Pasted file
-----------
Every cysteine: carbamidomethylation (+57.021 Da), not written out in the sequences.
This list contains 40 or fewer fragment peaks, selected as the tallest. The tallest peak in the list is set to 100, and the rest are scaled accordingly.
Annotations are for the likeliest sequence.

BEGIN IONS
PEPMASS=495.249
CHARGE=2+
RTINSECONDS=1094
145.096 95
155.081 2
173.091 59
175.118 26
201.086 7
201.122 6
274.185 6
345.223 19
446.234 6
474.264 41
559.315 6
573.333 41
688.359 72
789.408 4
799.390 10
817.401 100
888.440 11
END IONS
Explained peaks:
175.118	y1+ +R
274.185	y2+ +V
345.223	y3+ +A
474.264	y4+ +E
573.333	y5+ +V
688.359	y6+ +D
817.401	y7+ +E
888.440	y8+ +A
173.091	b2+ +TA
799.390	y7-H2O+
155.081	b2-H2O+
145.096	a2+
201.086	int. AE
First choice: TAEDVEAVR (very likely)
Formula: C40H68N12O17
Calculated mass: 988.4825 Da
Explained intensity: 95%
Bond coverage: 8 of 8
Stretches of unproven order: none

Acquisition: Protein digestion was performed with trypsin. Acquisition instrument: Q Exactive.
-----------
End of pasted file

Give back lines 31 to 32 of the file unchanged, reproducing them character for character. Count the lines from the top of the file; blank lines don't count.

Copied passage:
573.333	y5+ +V
688.359	y6+ +D